LOUISVILLE, Ky.—Hugh Herr has made it his mission to eliminate the word "disabled" from our vocabulary when describing people who require assistance of some sort to perform the daily tasks that most people take for granted. Listening to Herr speak here Thursday at Idea Festival, it's not hard to believe he'll succeed.
Herr's credibility comes mainly from two sources. As the director of the Biomechatronics Group in the Massachusetts Institute of Technology's (M.I.T.) Media Lab, he has pioneered the development of technologies such as advanced prosthetic limbs and exoskeletons for people with missing or damaged limbs. And as a double amputee, Herr is a prime candidate for testing many of his creations. "I'm basically nuts and bolts below the knees," he pointed out during his Idea Festival presentation.
"I realized that technology has the ability to heal and, in my case, augment," said Herr, whose legs were amputated 15 centimeters below the knee in 1982 after he spent four days stranded in deep snow on New Hampshire's Mount Washington. "Imagine a world so advanced where amputees can run, jump and skip better than people with biological limbs."
To help himself and others who suffer from the loss of biological limbs, Herr created a discipline he calls "biomechatronics," or the study and design of ways to integrate mechanical and electronic technology with biological systems. "By the end of the 21st century, we will have largely eliminated disability," he added.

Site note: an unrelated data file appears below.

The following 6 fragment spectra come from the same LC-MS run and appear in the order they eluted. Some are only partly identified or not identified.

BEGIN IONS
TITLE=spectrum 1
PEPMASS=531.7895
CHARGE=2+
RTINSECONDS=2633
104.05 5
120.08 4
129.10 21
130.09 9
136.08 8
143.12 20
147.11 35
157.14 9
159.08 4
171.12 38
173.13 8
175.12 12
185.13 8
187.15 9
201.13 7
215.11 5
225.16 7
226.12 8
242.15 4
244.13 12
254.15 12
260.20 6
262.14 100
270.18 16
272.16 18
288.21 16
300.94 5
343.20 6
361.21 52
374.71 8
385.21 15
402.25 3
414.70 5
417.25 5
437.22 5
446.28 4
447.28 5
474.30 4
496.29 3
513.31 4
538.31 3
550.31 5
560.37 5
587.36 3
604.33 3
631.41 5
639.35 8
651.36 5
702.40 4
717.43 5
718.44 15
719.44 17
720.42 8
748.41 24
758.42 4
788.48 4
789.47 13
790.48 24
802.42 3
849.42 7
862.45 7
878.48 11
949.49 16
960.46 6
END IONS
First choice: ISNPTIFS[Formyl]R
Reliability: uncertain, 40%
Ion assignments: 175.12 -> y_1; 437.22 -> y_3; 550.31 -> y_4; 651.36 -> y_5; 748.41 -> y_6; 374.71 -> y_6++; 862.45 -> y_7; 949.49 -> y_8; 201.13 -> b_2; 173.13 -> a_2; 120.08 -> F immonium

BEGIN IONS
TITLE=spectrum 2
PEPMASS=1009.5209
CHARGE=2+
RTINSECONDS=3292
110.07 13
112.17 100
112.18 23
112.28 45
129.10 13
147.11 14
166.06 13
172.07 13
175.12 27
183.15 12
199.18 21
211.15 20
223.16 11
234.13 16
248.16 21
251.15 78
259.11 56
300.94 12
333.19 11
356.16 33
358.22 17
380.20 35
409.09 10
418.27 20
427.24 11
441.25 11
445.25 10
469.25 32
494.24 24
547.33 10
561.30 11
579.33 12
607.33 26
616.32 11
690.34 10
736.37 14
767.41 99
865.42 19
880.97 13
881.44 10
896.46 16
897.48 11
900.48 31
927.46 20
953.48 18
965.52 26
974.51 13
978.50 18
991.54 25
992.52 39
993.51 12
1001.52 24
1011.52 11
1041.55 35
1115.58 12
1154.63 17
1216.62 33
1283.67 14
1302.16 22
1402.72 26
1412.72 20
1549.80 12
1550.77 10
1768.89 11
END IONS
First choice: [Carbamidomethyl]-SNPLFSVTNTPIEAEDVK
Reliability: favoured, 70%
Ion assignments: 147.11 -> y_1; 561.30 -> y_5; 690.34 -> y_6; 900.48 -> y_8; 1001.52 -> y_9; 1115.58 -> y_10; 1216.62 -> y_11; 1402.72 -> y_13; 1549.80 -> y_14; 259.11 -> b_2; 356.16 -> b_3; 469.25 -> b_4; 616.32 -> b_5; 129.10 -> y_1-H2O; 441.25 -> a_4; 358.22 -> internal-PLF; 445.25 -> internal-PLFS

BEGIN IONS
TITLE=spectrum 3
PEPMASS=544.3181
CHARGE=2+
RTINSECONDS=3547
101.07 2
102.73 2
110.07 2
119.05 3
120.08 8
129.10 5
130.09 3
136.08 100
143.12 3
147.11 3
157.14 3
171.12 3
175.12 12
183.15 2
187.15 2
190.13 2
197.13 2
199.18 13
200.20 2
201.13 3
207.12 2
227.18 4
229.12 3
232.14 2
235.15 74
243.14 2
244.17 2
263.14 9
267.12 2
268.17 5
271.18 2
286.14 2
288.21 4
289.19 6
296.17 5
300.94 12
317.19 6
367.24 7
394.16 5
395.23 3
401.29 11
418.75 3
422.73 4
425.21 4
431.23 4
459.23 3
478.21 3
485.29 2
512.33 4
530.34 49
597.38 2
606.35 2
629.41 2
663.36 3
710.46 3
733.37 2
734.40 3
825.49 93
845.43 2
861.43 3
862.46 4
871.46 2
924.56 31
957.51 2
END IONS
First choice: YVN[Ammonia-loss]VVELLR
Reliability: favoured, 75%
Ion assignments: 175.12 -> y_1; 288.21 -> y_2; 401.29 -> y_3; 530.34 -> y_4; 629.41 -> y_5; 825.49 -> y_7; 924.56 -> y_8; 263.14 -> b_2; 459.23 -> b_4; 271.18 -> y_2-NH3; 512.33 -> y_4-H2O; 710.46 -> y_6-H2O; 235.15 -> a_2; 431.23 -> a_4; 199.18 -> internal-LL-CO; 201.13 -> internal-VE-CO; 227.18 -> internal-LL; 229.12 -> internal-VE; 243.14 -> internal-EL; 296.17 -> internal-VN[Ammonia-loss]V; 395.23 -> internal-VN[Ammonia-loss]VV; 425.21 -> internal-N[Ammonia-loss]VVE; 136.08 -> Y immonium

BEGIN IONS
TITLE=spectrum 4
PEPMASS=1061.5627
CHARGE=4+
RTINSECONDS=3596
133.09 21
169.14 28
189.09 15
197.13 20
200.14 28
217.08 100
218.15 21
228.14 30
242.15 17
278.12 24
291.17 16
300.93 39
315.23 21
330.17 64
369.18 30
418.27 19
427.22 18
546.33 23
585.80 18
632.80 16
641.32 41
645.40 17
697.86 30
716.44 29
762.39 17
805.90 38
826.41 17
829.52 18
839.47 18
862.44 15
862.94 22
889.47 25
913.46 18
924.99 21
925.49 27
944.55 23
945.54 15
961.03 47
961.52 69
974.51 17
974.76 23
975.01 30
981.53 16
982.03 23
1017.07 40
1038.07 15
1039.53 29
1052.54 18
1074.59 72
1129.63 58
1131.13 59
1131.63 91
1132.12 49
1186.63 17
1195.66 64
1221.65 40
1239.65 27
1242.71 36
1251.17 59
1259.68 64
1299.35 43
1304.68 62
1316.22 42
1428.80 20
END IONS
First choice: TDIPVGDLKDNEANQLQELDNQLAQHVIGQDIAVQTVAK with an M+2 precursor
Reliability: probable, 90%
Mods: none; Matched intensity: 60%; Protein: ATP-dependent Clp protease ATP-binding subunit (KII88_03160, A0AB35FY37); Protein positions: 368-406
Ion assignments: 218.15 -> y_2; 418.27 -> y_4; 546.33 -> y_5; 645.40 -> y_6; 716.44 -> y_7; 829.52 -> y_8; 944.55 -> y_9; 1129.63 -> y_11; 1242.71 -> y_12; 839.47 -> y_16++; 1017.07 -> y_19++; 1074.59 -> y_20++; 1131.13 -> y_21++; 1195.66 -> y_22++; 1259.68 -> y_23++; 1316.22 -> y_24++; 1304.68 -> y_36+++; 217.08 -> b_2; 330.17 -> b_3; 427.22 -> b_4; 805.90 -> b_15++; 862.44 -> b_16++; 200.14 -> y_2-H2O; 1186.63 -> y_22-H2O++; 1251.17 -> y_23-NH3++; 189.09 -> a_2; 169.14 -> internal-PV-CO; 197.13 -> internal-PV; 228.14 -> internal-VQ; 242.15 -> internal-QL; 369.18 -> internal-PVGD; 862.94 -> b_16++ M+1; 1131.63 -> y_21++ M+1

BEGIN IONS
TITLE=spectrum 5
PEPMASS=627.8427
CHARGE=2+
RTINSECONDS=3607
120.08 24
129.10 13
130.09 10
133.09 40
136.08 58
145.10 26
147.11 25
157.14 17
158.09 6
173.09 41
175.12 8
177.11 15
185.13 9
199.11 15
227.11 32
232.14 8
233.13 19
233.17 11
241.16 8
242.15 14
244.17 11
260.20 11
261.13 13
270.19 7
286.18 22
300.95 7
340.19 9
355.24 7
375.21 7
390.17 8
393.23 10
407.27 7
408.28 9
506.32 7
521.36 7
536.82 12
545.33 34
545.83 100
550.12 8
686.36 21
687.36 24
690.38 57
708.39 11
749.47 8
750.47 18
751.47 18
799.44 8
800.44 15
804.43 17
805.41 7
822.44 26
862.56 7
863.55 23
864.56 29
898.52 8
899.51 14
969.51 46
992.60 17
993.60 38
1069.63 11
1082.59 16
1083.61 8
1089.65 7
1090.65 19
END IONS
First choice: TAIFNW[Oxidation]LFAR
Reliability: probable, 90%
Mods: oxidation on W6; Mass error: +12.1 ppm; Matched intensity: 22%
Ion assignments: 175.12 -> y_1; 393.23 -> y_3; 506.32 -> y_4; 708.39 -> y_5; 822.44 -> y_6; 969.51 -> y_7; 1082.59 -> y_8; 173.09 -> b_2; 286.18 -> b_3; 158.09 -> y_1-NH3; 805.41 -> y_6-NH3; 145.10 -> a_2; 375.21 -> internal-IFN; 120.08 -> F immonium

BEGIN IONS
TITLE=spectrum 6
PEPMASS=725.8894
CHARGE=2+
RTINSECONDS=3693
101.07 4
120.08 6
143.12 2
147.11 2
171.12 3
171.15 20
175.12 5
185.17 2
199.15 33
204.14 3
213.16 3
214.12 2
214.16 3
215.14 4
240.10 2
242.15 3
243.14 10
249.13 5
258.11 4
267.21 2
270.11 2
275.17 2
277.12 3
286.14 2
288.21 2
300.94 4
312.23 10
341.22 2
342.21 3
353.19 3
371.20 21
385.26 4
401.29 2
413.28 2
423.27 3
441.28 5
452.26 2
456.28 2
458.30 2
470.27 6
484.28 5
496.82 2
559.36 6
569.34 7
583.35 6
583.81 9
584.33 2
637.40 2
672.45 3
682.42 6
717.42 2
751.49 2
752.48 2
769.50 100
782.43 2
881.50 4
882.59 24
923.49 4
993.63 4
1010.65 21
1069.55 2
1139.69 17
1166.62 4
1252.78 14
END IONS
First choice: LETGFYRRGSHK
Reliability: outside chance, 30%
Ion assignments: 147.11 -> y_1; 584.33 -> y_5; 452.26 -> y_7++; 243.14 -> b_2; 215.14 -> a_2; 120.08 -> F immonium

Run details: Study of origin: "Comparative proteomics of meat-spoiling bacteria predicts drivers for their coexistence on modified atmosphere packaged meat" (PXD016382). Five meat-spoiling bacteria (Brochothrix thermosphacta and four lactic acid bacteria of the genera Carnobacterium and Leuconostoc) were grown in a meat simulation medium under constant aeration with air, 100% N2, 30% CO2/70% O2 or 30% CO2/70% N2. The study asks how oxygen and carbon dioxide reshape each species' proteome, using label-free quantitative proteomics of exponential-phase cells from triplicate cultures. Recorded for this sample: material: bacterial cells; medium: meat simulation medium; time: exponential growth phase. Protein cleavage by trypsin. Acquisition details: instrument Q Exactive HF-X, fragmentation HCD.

Herr talked about how computers will be replaced in the future by more organic interfaces for controlling technology that are attached to or implanted in the body. His descriptions of exoskeletons that enhance physical performance and embedded chips that improve cognitive function don't go as far as Ray Kurzweil's prophesy of the coming "Singularity," in which human and machine become indistinguishable, but he does foresee people and technology on a more shared continuum. This might include a set of exoskeleton legs that enable a person to run to work with a level of exertion equal to that of walking and then removing the exoskeleton until the commute back home.
Augmentation of any kind—be it cars that extend our mobility, cell phones that enhance our ability to communicate or computers that boost our memory—are frightening at first, but soon they become part of everyday life, he said.
Herr said he would not want his biological limbs back if such a thing were possible. "These are my creations," he said of his prosthetic lower legs. He then joked, "Beside, I'm able to upgrade. When I'm an octogenarian, I'll be able to walk with less effort and have better balance than an 18-year-old."
During his presentation, Herr also acknowledged a number of projects underway to assist with a variety of other kinds of disabilities. This included work being done by Rosalind Picard and Rana el-Kaliouby in M.I.T.'s Affective Computing lab to help autistic people better comprehend the emotional states of people with whom they interact and then respond accordingly.
Image of Hugh Herr at Idea Festival courtesy of Larry Greenemeier